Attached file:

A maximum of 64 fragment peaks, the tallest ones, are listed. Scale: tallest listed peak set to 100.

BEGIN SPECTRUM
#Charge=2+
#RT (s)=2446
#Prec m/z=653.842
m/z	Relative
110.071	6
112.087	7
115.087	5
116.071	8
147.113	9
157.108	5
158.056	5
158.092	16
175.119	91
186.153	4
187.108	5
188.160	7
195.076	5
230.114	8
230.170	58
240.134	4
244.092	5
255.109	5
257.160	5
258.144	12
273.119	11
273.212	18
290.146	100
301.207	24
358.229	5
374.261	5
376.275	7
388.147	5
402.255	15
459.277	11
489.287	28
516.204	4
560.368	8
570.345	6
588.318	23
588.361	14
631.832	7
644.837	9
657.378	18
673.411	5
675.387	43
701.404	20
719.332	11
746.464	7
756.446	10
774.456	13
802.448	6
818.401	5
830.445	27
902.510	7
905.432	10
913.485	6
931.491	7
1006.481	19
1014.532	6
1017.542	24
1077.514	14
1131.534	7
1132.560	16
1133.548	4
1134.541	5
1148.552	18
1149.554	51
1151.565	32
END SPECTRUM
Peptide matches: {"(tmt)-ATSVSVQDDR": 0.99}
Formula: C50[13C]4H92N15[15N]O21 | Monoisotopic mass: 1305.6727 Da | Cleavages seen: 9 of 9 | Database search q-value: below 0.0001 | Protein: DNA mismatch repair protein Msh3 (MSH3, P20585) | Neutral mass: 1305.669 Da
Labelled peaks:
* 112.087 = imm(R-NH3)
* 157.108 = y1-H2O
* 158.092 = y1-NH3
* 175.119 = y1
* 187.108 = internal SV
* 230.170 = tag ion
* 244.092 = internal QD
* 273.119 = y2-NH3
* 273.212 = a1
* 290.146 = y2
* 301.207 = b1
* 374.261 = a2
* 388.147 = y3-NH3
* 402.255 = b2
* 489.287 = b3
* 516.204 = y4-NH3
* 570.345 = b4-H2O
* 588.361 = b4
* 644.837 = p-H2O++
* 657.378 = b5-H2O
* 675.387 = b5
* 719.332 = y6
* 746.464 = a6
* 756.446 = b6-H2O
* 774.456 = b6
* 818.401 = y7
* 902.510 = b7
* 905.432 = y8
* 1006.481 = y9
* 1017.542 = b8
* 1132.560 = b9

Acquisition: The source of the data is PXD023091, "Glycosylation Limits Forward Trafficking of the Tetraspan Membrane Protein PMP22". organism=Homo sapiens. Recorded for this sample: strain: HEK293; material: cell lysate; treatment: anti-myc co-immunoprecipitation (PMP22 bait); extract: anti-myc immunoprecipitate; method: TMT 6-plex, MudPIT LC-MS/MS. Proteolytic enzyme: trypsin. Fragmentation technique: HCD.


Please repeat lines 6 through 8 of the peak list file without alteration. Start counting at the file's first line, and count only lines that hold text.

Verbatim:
m/z	Relative
110.071	6
112.087	7